The School District of Manatee County is reviewing a claim that it selectively enforced the dress code at Braden River High School, and that it violated students' rights by calling for a stop to the ensuing protest.
In a letter sent on Monday, the American Civil Liberties Union said Lizzy Martinez, 17, was "mortified" when officials at Braden River High School told her to cover her nipples with bandages after she wore a long-sleeve shirt and no bra to class. The ACLU said Martinez's school, like other campuses around the country, has disproportionately targeted female students for dress code violations.
Mitchell Teitelbaum, general counsel for the school district, responded in a letter on Tuesday. Citing the Family Educational Rights and Privacy Act of 1974, he said the district would not discuss individual students, nor would it speak on "potential litigation."
"The District’s review of your letter and the allegations it contains is continuing," he wrote. "So far, numerous alleged facts contained therein are disputed, including, inaccurate and misleading allegations against the school administration that led to your legal conclusions."
Teitelbaum's letter did not elaborate on what allegations the district found to be false. He said the review is ongoing, and that a formal response would later be sent to the ACLU.
Martinez has said male students avoid discipline when their nipples are seen through the fabric of their shirts, whereas her nipples were deemed a distraction. The ACLU said Braden River administrators violated the Equal Protection Clause of the Fourteenth Amendment by treating male and female students differently.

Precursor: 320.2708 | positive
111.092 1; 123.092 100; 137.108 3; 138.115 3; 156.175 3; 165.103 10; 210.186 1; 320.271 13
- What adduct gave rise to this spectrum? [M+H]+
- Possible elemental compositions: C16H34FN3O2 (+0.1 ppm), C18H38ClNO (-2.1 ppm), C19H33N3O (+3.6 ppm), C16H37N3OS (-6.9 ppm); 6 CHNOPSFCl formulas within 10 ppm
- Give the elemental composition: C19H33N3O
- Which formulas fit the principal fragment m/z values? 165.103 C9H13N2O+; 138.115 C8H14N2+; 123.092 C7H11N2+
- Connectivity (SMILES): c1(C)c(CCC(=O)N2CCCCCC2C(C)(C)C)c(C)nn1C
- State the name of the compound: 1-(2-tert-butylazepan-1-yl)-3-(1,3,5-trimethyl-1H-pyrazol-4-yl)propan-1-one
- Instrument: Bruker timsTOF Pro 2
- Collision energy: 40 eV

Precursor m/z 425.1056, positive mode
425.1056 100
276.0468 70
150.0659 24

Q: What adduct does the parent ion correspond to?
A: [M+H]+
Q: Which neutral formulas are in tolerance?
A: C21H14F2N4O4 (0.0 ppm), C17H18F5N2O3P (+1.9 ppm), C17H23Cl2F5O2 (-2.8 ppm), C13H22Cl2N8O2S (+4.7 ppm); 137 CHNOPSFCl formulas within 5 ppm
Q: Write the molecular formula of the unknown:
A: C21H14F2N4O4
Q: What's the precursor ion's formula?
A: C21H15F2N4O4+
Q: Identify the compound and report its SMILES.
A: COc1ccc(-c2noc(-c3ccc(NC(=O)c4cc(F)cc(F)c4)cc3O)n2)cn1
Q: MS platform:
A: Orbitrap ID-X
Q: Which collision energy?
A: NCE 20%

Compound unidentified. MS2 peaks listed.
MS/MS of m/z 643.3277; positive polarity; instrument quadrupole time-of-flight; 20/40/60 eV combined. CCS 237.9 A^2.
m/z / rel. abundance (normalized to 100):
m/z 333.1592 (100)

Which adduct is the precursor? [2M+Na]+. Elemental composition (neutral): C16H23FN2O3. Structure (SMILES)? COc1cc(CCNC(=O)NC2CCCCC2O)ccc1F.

Such "sex discrimination," the letter states, may also violate Title IX of the Education Amendments of 1972, and the Florida Educational Equity Act.
According to the ACLU, the district also violated students' First Amendment rights when it spoke out against protests or other demonstrations, possibly putting a damper on the "bracott" organized by Martinez.
"Courts have long recognized that students retain their First Amendment rights to protest on school grounds so long as their activities do not cause a 'material and substantial interference with schoolwork or discipline,' " the ACLU said in its letter.
The bracott, along with any other demonstration, could interfere with ongoing studying and testing as the school year comes to an end, the district has said.
"While we recognize that students of Manatee County do not leave their First Amendment rights at the schoolhouse steps, the District constantly encourages students to embrace their freedom of expression, but within the bounds of the law," Teitelbaum said in his response on Tuesday.